The driving force behind this site is this special ability that God has given me.  I do not understand where some of my creations come from. I love the art of a good title, “The Logistics of Serendipity”, being one of my favorite.  Maybe my writings are “Flowery and Slanted”, maybe there is some bias, a confirmatory bias, toward the victim. And, maybe, it favors the jury.  It is in the jury that we find justice.  If we do not, then we find the lessons…One might hope that my gift can clarify the confusion and pain that one suffers as a family feels in a murder trial.  If it helps one person have faith when the night is darkest, then my gift is worth the effort.

This is the nightmare juror.  The trial is about whether the accused is guilty, and that’s all it’s about.  It’s not about the victims.  And it’s certainly not about the lawyers, or the jurors, although they are the main actors in the production.

To a juror like this guy, though, a trial of someone else, about something with no connection to him, will wind up being about him.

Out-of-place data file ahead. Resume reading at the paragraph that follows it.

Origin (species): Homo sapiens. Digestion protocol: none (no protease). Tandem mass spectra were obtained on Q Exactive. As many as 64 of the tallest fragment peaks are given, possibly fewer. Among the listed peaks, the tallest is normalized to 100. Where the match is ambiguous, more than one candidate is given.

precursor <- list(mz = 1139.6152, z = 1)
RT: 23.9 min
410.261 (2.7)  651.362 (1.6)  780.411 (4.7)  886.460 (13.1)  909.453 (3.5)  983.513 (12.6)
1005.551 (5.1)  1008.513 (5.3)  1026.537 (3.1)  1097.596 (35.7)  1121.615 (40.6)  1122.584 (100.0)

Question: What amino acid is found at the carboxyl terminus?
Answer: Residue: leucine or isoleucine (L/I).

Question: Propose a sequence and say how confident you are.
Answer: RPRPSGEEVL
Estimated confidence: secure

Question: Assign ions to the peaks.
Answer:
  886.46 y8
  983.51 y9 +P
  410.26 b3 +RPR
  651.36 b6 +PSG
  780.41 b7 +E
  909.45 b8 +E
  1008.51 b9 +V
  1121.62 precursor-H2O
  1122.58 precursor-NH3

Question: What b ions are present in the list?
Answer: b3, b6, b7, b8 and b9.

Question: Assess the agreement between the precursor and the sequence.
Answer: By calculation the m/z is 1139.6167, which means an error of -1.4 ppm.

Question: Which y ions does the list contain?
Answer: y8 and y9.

One Amazon reviewer of his book gets it:

Sounds to me like this person should never have been on a jury to begin with, also hope Marissa Devault’s attorneys can use this book to prove juror misconduct. She hasn’t had her first appeal yet.

Yeah.  What she said.

Lawyers should be thinking about how to ferret out narcissistic assholes like this in jury selection.  We don’t think there’s any easy way to do that, though.

Food for thought.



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6 responses to “This Is So Disturbing

  1. This is why I totally disagree with jurors being allowed to write books or blogs about a case they were chosen to participate in.